10.Into the Future. He went on to cite three examples of tech that, in his words, “hold the potential to obliterate the distinction between the virtual and the real, by providing detailed simulations of material interactions with virtual objects.” The most exciting of these is the HaptX glove, which recently made its debut at the Sundance Film Festival. The glove uses a principle known as microfluidics to simulate the textures of objects on the screen. This is the kind of tech that is promising the return of touching during the buying process. See the fabric. Feel how deliciously satiny it is. Then there’s the Teslasuit, a full-body virtual reality suit that would allow a customer to physically inhabit the space in which a product lives—wind-in-the-hair on a Harley, maybe? The third is less virtual reality and more augmented reality and called, ironically, Ultrahaptics, as it gives the impression of physical weight to an image without the sensation of touch.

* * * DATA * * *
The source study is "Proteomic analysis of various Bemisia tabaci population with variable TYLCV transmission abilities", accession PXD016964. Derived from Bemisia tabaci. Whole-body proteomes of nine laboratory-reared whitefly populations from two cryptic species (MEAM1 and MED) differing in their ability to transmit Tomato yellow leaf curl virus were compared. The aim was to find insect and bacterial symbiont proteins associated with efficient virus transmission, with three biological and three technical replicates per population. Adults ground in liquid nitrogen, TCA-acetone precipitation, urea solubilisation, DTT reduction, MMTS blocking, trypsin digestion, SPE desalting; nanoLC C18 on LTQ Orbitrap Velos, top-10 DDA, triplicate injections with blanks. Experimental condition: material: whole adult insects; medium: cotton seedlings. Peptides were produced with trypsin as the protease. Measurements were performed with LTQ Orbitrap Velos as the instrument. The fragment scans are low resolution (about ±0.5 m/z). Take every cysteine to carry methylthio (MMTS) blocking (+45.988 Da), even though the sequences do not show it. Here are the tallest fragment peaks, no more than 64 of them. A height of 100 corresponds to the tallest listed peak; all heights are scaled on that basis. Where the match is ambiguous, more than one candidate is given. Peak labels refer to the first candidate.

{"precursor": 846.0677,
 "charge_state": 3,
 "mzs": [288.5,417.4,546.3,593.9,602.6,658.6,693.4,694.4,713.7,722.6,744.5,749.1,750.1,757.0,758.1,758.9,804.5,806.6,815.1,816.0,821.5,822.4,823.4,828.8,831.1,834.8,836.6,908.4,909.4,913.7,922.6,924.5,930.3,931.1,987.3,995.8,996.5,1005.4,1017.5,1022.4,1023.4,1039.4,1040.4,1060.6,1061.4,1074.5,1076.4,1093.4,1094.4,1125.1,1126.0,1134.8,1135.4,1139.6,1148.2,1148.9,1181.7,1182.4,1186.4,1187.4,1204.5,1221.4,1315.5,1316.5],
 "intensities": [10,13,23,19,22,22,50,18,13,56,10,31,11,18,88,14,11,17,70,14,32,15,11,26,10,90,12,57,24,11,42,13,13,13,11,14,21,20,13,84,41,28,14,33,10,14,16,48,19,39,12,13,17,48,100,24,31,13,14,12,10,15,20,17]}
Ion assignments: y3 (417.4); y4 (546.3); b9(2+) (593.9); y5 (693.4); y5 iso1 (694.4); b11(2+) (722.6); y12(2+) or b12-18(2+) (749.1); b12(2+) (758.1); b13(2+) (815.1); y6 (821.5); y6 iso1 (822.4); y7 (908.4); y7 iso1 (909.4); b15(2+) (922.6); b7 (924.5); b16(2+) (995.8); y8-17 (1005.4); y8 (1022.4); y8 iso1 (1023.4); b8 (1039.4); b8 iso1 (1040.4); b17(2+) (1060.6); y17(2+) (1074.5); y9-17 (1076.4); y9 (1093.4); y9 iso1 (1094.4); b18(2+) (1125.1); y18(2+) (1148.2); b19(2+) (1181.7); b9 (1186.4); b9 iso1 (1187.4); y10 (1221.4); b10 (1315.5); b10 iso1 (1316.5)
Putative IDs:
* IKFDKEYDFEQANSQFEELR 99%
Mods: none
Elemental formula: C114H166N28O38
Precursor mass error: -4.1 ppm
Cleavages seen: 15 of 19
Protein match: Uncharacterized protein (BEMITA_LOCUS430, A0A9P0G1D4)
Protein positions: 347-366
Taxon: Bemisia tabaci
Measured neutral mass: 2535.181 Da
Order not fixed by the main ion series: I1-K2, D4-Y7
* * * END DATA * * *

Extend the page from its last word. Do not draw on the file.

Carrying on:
He wound up his peek into the future with a technology, already in the works, that could make all this happen. If you’ve heard of 5G internet, you know the exponentially greater bandwidth needed to conduct the massive amounts of digital information haptic technologies will require is on the horizon. Parisi made a point of not over-promising. The development of touch technology has burned its fingertips more than a few times in the past forty years without reaching its goals. Still…still…partnerships between tech developers and brands are actually happening. If there’s money to be made from virtual touch, someone’s going to get their hands on it sooner rather than later.